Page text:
In Patriot Acts, America finds itself under covert nuclear attack from the Islamic Republic of Iran which has linked up with radical American Militia groups. They have set aside their political and religious differences to carry out the widest attack to America in the nation’s history.
I recently spoke with someone who thought the idea of radical Americans working together with Islamic terrorists was farfetched. I reminded him that the deadly attack in 1995 in Oklahoma City is a vivid reminder that an attack of deadly proportions is easier to accomplish by American radicals, who hate American freedom, than it would be for foreign terrorists.
The title, Patriot Acts is important in my novel as the book portrays three groups that all think they are following the correct patriotic way. Iranian terrorists are ready to infiltrate America and to end what they believe to be the Great Satan. They believe their evil acts are the Acts of Allah and that they are patriotic followers of their diabolical faith. Len Garret, the leader of the largest Militia group in America is motivated by raging revenge because of the death of his parents and little sister when he was only 14 years old. Then there is President Tate, a newly inaugurated President of the United States who literally hits the ground running with the most wide-ranging attack on America only months after he takes office. All of these groups believe themselves to be doing the right thing and it is for the reader to find the right course of action.
So, I thought it would be interesting to take a look at the Militia movement in America today. Below, you will find an article from the Anti-Defamation League that lays out an excellent expose of just what the Militia movement is and what its goals are. I hope it will motivate you to take a good look at such an important story like Patriot Acts. Because Freedom is not free! - Author Steven Clark Bradley
America’s Radical Militia Movement
© 2005 Anti-Defamation League
The militia movement is the youngest of the major right-wing anti-government movements in the United States, followed by the Sovereign Citizen Movement and the Tax Protest Movement are the two others. yet it has seared itself into the American consciousness as virtually no other fringe movement has. The publicity given to militia groups in the wake of the Oklahoma City bombing in 1995, when the militia movement was erroneously linked to that tragedy, made them a household name. Indeed, reporters, pundits and politicians alike have used the term so frequently that it is often tossed about carelessly as a synonym for virtually any right-wing extremist group.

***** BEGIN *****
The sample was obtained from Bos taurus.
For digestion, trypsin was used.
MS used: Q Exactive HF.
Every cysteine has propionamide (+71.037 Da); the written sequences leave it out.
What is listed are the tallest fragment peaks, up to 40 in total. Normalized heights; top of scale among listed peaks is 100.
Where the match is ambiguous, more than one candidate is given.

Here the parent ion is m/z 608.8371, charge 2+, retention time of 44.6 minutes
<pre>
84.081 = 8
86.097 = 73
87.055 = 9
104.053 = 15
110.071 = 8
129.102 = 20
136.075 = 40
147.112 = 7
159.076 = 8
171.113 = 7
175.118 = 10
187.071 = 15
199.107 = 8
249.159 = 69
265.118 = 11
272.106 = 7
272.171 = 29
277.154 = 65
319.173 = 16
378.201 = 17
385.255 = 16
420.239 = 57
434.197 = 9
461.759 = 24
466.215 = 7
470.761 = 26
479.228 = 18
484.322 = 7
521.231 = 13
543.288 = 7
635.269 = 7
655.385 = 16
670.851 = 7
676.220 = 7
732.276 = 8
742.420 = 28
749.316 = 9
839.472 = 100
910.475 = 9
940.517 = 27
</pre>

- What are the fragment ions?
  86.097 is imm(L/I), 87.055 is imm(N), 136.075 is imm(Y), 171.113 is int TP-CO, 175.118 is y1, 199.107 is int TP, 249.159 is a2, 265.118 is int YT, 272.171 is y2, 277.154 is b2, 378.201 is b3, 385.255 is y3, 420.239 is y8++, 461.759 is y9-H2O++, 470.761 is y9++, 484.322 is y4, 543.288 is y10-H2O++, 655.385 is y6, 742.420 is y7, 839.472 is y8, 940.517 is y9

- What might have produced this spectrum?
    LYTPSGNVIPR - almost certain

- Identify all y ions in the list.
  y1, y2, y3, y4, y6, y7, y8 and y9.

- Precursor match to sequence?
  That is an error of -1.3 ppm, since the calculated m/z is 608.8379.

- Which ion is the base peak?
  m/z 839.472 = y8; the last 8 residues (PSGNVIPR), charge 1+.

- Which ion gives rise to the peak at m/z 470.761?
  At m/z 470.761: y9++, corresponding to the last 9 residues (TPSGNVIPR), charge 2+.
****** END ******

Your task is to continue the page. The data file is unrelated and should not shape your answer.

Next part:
Yet, the militia movement is neither generic nor dismissible as a comic subject. Even if militia groups were not, in fact, involved with the Oklahoma City bombing, they have nevertheless embroiled themselves since 1994 in a variety of other bombing plots, conspiracies and serious violations of law. Their extreme anti-government ideology, along with their elaborate conspiracy theories and fascination with weaponry and paramilitary organization, lead many members of militia groups to act out in ways that justify the concerns expressed about them by public officials, law enforcement and the general public.
- Origins: Mid-to-late 1993
- Prominent leaders: John Trochmann (Montana), Ron Gaydosh (Michigan), Randy Miller (Texas),
- Charlie Puckett (Kentucky), Mark Koernke (Michigan), Carl Worden (Oregon), Gib Ingwer (Ohio)
- Prominent groups: Kentucky State Militia, Ohio Unorganized Militia Assistance and Advisory Committee, Southeastern Ohio Defense Force, Michigan Militia (two factions using the same name), Southern Indiana Regional Militia, Southern California High Desert Militia-and many others.
- Outreach: Gun shows, shortwave radio, newsletters, the Internet
- Ideology: Anti-government and conspiracy-oriented in nature; prominent focus on firearms
- Prominent militia arrests: Multiple members of the following groups have been arrested and convicted, usually on weapons, explosives, or conspiracy charges: Oklahoma Constitutional Militia, Georgia Republic Militia, Arizona Viper Militia, Washington State Militia, West Virginia Mountaineer Militia, Twin Cities Free Militia, North American Militia, San Joaquin County Militia.
Where Do They Come From & What Do They Believe?
In a sense, the militia movement is both old and new. On the one hand, militia groups are the latest in a series of periodic actions that the extreme right has had with paramilitary organizations. On the other hand, however, the militia movement formed under a unique set of circumstances that gave the movement a character, orientation and purpose distinct from its predecessors.
The extreme right in the United States has long had a fascination with paramilitary groups. Before World War II, right-wing and fascist groups such as the Silver Shirt Legion and the Christian Front marched across America. Later, the Cold War ushered in a new wave of paramilitary organizations like the California Rangers and the Minutemen. In the 1980s, survivalists and white supremacists formed a variety of paramilitary groups ranging from the Christian Patriot-Defense League to the Texas Emergency Reserve to the White Patriot Party.
The militia movement is heir to the right-wing paramilitary tradition, but it is heir, too, to another tradition, the anti-government ideology of groups like the Posse Comitatus. The Posse developed an elaborate conspiratorial view of American history and government, one that claimed the legitimate government had been subverted by conspirators and replaced with an illegitimate, tyrannical government. Posse members believed that the people had the power and responsibility to "take back" the government, through force of arms if necessary. As a result, many Posse figures engaged in paramilitary training. Most notable among these was William Potter Gale, a Christian Identity minister who was one of the founders of the Posse. In the 1980s, he appointed himself "chief of staff" to the "Unorganized Militia" of a group known as the Committee of the States. Gale's appropriation of the term "unorganized militia" is significant; it is a statutory term in federal and state law that refers to the nominal manpower pool created a century ago when federal law formally abandoned compulsory militia service. In using the term, Gale implied that his organization was not only legal but that it was, in fact, a constitutional arm of the government. This argument would be amplified by later militia proponents (Gale himself died in the late 1980s) who claimed that militia groups were: (a) equivalent to the statutory militia; (b) not, however, controlled by the government; and (c) in fact, designed to oppose the government should it become tyrannical.